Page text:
5 ways to work in college without exhausting yourself
There is no fun way to talk about student loans. I know because I tried. Let me know if you find a fun way to talk about estimating 5.2 million federal student loans borrowers in default, 3.4 million in deferment and 2.7 million in abstention.
Average fees at a private university for 2019-2020 were $ 36,880 – and that’s before you factor in accommodation, textbooks, and other living expenses. This is why so many students have to take out student loans to pay for their studies. And why today, more than ever, it makes sense to work while studying.
It is not easy to have a full time job and take your courses. But it does offer a number of advantages, including the ability to put what you learn into practice. And maybe the biggest benefit is that you’ll graduate with less student loan debt, either through tuition assistance, paying for classes as you go, or a combination of both.
My husband and I were married young (as in, crazy young). We both knew we wanted a college education, so we didn’t let little things like a mortgage, an unexpected baby, or jobs keep us from getting a degree. The truth is, we wanted it so badly that nothing was going to get in our way. And that may be the key.
1. Make sure you want it
If you are going to work in college without exhausting yourself, you must want it, more than you want anything else. It is this passion that will help you find the satisfaction of studying when you are exhausted. This passion will give you hope when your schedule gets over you.
My husband and I were fueled by a fire in our bellies. My husband wanted to live a dream he had never shared with anyone, a dream that started with education. I wanted to live up to the expectations of the family and have the opportunity to become a writer at a time when I needed a degree to do so.
2. Find out what your employer will do for you
A 2017 WorldatWork survey showed that 85% of employers offer some form of tuition reimbursement. Before registering for the school, contact your company’s human resources department to find out about your company’s offers. If you work for a company that does not offer tuition reimbursement, you may want to look for a job with a company that does. Yes, it is a chore, and yes, you will have to adjust to a new work situation, but tuition assistance is basically extra paycheck that will ease your financial burden.
My husband’s employer was also kind enough to let him change shifts in order to attend the courses he needed. Find out how flexible your employer will be – they might even allow time off to study for big events like mid-term.
3. Make sleep part of the game plan
You know all those movies and TV shows that show carefree college students drifting from one wild party to another? It will not be your experience.
If you have a full-time job while you are in college, you will need to get up in the morning and study or go to work. You will also need to allow time for sleep, because frankly, it is almost impossible to work, go to class and take on your other responsibilities without it.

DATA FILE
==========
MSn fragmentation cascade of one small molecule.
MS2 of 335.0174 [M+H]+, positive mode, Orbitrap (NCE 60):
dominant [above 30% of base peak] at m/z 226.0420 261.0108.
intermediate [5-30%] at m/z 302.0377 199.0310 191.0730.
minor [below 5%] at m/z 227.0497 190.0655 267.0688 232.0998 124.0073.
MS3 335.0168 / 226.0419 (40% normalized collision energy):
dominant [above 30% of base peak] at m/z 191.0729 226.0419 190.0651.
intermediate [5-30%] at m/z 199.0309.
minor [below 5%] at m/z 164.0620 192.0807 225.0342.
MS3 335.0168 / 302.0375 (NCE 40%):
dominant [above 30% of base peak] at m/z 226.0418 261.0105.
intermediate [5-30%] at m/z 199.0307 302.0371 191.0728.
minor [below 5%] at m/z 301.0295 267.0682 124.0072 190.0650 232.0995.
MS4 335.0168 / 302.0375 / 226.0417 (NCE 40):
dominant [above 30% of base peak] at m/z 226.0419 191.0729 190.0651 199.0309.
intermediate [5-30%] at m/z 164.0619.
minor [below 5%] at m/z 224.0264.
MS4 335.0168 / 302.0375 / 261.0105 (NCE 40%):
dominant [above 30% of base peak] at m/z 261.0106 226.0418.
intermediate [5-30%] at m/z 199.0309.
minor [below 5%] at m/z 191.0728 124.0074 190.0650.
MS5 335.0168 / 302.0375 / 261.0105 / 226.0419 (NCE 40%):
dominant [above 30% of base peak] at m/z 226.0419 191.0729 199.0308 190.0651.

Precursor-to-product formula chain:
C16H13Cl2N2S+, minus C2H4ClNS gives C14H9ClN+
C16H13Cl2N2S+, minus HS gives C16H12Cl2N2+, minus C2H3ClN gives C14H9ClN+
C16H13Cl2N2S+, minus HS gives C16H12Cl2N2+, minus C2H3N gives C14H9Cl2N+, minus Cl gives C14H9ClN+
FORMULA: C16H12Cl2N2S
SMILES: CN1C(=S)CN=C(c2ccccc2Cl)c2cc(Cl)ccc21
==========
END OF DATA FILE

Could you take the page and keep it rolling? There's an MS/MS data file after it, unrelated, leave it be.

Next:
The average adult needs seven to nine hours of sleep each night, according to researchers at the University of California, San Francisco. While there is a rare gene that allows 3% of the population to function well on six hours of sleep a night, the rest of us need more vigilance.
Regular sleep is vital because while you sleep your brain oversees biological maintenance and keeps you healthy. Sleep also helps maintain emotional balance, which is especially important if you want to avoid burnout.
4. Don’t do it
Start by taking fewer classes than you think you can handle. Remember Aesop’s fable The tortoise and the hare? You are the turtle here. Slowly but surely, we are succeeding. Why go to burnout? If after your first semester you find that you have passed all work / school, add more to your schedule the following semester.
Winston Churchill once said: “Perfection is the enemy of progress. You don’t strive to be perfect as you progress through school; you are looking to learn as much as possible while keeping your job.
I don’t remember cleaning my house once in my last few years in college. I’m sure I did, but it was at the bottom of my priority list as I needed to focus on my studies. I got off the hook, and you should too. I promise you this: there will be more time for dusting and vacuuming after graduation.
5. Planning is your friend
You can’t predict all of the minor issues that will crop up in a week, which makes planning vital so you don’t let the important things slip away. Your schedule should include:
- Working hours
- Class hours
- Study time
- To sleep
- Fun time and exercise – it may not seem so spontaneous, but you need to make time to do the things you love
- Meal prep time – the healthier you eat, the better you will feel
Whether you prefer an old-fashioned paper planner or have an app on your phone, your schedule should be your roadmap. Build in flexibility (for example, plan to turn a journal a few days early) so you’re always on track even if life gets in your way.
There is nothing easy to find your way to college, but there is nothing like it either. If you ever start to feel exhausted, know this: One day you will look back and be incredibly proud of your achievement – and you deserve to be.